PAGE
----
Federal Fisheries Minister Dominic LeBlanc announced the establishment of the new Hecate Strait and Queen Charlotte Sound Glass Sponge Reefs Marine Protected Area to safeguard the globally unique and important aquatic environment that provides key habitats for marine wildlife.
The Hecate Strait and Queen Charlotte Sound Glass Sponge Reefs Marine Protected Area is located between Haida Gwaii and the mainland of British Columbia, within the Pacific North Coast Integrated Management Area (PNCIMA), and is home to several globally unique ancient sponge reefs. The four reefs are made up of large colonies of glass sponges estimated to be 9,000 years old and once thought to be extinct worldwide. The glass sponges are highly fragile in nature, taking up to several hundreds of years to recover from damage, and are at risk of significant impacts from human activities in and around the area. They also offer a vital water filtration service, and provide refuge, habitat and nursery grounds for many aquatic species, including rockfish, finfish and shellfish.
Minister LeBlanc was joined by Kim Conway from Natural Resources Canada and Manfred Krautter from the University of Stuttgart, two of the scientists who participated in the exploration of the reefs while mapping the seafloor. Also present were the Canadian Parks and Wilderness Society (CPAWS), the B.C. Seafood Alliance and other stakeholders who have been working together to preserve this unique ocean feature.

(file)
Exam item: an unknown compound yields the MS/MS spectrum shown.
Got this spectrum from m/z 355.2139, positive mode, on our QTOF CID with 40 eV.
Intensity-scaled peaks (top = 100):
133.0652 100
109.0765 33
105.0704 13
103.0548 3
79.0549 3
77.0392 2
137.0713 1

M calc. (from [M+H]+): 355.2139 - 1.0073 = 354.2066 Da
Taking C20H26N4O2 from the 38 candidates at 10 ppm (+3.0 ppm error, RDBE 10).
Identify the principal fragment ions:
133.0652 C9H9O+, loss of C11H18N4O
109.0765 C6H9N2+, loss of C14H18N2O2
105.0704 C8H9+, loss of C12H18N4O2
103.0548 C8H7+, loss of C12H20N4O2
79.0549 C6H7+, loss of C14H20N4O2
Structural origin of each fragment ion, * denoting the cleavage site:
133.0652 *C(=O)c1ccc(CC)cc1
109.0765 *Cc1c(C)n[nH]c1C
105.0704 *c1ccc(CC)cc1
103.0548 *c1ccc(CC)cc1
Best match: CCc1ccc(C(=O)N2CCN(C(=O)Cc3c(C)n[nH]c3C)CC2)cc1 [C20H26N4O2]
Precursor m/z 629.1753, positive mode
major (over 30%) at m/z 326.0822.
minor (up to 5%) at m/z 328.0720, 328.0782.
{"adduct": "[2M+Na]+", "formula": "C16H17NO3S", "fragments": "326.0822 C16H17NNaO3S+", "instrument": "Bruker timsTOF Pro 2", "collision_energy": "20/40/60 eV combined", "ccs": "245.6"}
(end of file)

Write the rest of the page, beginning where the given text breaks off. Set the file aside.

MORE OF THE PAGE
This is another step forward for the Government of Canada’s domestic and international marine conservation targets of protecting 5% of marine and coastal areas by 2017 and 10% by 2020. In November 2016 the new Anguniaqvia niqiqyuam Marine Protected Area was designated in Darnley Bay in the Northwest Territories, and in December 2016, the government proposed the designation of St. Anns Bank as a Marine Protected Area.
As part of Canada’s plan to reach its targets, the Government of Canada will continue to establish Marine Protected Areas in both offshore areas and areas currently under pressure from human activities, as well as identify existing and new other area-based measures that play an important role in conserving our oceans. The Government of Canada is also exploring ways to update the Oceans Act to facilitate the designation process for Marine Protected Areas, without sacrificing science, or the opportunity for stakeholders, Indigenous people and the public to provide input.